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EDITIONS
Monday, 21 October, 2002, 09:39 GMT 10:39 UK
Looking forward to a spam-free future
Bill Thompson, BBC
What is the best way to rid the internet of the nuisance of spam asks Bill Thompson

Sometime soon I'll stop having to check my HotMail account every week or two in order to remove the couple of hundred of spam e-mails that clutter it up.

Currently it is effectively unusable for anything other than filing articles when I'm unable to get to a sensible computer that will let me talk to my own network server directly.

Around the same time customers of BTopenworld will benefit from the same sort of relief.

They can expect to wake up in the morning to find only two or three unwanted and implausible commercial messages waiting for them, instead of the several dozen that have become the typical burden of the long-term Net user whose e-mail address has been 'harvested' and added to junk mail lists around the world.

The reason is that both Microsoft (which runs HotMail) and BTopenworld have signed up with Brightmail, an e-mail filtering company, to install the Brightmail Solution Suite on their e-mail gateways.

The result should be a significant reduction in the numbers of spam messages that get through to users' accounts, because Brightmail is rather good at spotting identical or near-identical messages that are sent to large numbers of addresses.

Admission of failure


Instead of trying to create legislation that controls the commercial use of e-mail and makes it possible to track down and prosecute the fraud merchants, we are simply letting them get away with it.

Bill Thompson

Recent research by Brightmail themselves indicates that this is what users want - 55% of the respondents to their survey felt that filtering spam was a responsibility of the Internet Service Provider.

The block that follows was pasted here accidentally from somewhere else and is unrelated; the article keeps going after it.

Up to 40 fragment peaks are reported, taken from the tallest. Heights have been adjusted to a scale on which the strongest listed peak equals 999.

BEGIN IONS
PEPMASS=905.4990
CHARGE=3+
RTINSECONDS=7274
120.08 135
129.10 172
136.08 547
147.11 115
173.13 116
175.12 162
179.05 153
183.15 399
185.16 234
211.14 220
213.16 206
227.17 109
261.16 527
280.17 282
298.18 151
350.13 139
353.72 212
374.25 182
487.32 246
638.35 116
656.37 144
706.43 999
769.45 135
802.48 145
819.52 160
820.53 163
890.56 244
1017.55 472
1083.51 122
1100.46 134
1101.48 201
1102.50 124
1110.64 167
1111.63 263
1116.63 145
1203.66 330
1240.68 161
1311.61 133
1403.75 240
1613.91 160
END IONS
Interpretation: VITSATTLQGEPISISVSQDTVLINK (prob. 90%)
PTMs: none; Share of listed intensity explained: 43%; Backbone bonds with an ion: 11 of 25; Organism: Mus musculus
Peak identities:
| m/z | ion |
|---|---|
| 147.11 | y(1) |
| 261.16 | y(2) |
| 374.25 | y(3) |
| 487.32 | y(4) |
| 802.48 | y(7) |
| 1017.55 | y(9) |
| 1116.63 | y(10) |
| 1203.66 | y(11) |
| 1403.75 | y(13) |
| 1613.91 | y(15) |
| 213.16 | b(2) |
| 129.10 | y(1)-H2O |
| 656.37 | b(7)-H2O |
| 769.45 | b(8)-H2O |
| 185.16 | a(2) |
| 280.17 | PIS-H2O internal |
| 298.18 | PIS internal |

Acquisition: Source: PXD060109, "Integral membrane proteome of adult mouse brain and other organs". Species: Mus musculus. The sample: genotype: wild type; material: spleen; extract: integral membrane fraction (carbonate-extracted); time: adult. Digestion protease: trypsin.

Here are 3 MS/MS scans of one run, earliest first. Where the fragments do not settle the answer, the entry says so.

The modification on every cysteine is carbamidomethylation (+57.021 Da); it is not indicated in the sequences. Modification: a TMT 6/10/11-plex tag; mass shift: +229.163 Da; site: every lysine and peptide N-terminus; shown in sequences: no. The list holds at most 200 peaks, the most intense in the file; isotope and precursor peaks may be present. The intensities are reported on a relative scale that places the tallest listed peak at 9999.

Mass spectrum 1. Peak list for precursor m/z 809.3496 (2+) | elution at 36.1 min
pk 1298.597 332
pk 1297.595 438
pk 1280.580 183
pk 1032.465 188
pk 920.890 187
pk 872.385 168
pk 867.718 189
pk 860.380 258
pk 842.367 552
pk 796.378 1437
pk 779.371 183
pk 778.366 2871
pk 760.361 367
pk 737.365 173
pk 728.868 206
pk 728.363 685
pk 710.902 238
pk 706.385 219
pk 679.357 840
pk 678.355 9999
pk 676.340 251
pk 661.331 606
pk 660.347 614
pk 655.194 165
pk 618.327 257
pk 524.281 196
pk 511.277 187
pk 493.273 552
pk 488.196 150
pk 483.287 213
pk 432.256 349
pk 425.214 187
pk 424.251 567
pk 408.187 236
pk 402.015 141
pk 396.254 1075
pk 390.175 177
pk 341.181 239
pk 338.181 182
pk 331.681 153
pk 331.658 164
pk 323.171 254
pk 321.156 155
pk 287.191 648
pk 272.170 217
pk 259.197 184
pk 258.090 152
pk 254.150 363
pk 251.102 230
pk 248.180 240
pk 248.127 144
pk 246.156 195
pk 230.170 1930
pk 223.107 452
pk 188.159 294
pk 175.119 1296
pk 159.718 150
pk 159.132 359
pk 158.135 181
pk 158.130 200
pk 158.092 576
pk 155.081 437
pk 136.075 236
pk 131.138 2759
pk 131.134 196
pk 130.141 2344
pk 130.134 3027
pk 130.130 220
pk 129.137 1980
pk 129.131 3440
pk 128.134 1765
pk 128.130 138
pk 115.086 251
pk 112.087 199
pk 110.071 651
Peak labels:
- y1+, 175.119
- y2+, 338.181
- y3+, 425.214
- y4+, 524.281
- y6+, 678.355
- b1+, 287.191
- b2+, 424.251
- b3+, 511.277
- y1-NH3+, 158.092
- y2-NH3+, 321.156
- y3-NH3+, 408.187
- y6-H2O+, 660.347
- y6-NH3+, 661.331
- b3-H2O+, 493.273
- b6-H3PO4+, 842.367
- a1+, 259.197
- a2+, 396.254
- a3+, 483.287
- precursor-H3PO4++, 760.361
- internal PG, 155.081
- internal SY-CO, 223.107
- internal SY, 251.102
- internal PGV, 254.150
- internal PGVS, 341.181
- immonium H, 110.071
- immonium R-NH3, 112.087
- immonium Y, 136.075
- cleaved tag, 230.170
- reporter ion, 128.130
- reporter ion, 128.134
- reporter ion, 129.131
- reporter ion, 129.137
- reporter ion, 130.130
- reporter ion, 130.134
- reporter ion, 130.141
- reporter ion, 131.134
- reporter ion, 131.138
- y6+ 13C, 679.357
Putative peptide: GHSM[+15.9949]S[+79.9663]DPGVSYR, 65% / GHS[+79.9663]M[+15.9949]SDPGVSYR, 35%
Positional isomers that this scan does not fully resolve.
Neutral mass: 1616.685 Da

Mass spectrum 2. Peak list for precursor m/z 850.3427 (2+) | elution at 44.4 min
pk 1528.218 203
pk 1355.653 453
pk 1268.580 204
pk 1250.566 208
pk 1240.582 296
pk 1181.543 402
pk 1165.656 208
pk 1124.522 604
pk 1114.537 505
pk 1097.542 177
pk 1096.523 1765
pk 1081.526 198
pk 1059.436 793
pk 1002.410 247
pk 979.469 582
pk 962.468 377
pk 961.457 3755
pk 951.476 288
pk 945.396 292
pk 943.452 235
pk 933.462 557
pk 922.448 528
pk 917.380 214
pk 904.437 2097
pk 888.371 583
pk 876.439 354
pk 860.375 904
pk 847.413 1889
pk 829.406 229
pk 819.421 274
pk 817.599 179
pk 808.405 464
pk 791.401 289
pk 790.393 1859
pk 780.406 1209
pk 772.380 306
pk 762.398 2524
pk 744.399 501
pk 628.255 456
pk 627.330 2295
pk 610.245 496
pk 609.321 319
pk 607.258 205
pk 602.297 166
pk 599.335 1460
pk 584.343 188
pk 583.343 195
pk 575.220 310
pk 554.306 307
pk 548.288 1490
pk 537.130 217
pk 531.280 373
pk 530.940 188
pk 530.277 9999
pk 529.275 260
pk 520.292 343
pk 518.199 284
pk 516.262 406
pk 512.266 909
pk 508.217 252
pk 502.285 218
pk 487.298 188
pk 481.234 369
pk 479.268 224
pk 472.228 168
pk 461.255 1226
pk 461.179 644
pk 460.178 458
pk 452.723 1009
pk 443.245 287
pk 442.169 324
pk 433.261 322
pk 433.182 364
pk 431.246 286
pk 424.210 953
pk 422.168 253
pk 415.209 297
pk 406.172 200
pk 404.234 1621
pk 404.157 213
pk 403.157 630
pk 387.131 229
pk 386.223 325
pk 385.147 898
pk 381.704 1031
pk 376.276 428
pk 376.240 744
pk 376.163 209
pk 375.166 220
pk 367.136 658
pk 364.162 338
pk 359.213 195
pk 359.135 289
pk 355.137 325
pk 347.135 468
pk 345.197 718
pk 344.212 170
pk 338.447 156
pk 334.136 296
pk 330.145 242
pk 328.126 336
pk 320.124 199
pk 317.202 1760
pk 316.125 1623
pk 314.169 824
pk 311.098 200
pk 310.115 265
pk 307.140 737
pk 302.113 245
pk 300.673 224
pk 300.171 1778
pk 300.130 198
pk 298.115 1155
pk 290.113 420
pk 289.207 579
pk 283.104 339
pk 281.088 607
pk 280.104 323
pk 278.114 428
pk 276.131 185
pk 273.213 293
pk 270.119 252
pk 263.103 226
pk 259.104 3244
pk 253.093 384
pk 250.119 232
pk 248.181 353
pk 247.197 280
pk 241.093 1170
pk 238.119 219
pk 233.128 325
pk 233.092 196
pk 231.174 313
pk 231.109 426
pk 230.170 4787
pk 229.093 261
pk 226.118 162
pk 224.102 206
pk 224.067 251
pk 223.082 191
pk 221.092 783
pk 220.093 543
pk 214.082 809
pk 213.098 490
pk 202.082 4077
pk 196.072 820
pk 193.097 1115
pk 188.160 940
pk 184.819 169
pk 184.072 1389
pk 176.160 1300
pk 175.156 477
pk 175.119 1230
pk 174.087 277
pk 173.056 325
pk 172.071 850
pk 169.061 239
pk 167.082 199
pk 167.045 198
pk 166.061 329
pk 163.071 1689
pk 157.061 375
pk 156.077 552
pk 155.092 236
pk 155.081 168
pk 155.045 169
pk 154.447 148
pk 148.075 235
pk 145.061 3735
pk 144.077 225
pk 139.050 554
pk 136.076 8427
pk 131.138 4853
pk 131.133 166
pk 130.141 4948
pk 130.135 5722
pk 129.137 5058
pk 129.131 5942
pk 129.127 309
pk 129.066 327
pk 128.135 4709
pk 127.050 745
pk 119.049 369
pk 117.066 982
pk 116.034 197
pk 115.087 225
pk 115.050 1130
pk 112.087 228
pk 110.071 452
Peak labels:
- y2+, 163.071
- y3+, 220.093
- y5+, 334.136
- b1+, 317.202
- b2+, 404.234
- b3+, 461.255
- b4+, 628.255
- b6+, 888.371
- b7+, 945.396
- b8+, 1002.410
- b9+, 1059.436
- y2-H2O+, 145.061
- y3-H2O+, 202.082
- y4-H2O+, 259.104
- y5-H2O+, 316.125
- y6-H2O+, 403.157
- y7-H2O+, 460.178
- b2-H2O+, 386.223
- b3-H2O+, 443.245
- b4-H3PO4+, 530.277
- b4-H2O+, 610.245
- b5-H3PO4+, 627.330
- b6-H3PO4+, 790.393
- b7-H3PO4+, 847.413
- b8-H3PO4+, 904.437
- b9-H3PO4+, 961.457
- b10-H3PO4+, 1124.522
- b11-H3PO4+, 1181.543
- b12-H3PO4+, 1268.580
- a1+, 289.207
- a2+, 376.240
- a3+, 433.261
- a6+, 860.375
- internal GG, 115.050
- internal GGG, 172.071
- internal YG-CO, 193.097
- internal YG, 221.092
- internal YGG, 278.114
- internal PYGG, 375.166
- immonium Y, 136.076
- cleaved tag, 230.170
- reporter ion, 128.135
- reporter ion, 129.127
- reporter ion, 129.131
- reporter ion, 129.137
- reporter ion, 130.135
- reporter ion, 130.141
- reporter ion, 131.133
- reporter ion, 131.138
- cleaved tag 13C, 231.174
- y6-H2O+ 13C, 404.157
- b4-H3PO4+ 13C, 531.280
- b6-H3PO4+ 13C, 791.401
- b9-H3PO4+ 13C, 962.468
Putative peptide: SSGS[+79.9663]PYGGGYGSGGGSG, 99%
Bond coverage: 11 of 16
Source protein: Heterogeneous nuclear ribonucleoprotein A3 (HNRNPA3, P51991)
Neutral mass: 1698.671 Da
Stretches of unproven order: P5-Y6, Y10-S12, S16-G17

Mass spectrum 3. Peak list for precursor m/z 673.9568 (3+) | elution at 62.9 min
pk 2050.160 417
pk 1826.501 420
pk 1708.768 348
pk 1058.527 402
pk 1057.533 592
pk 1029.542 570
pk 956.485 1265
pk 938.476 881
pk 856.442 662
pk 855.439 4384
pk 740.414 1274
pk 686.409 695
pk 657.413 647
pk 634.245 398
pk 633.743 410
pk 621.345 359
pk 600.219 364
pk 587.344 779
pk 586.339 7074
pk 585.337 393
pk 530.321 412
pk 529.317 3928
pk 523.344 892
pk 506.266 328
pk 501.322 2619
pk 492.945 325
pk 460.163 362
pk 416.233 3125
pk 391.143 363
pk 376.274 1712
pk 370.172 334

Presumably many felt that blocking viruses was also a job for the ISP, since BTopenworld is installing the Symantec anti-virus server software at the same time as it starts filtering spam.

I have two problems with this approach. The first is that installing filters is in many ways an admission of failure, accepting that the spam merchants are going to carry on sending stuff out regardless, and that any attempt to control what is sent over the network is destined for failure.

Instead of trying to create legislation that controls the commercial use of e-mail and makes it possible to track down and prosecute the fraud merchants, we are simply letting them get away with it.

It could be argued that this is only a temporary state of affairs, because once most ISPs filter spam then its effectiveness will diminish and fewer will be sent.

After all, the point of these invitations to buy generic Viagra, receive weight loss potions, join pyramid-selling schemes or visit pornographic websites is to get customers.

Even the obvious frauds, like the Nigerian money-laundering invitations, are sent out because they work.

Hotmail spam
Spam is a real headache for industry
The idea is that we have to take action now by filtering, so that in future the network will not be clogged with spam, using up valuable bandwidth, filling up disk space and generally slowing things down.

Unfortunately the most likely effect is simply escalation in this particular arms race: while sending spam is not illegal those who want to do it will find ways around the filters, just as virus developers have repeatedly found ways around scanning software.

I fear that the end result will be a network which is slowed down more because every e-mail is scanned multiple times by inadequate software than it would have been if we'd just let the spam through.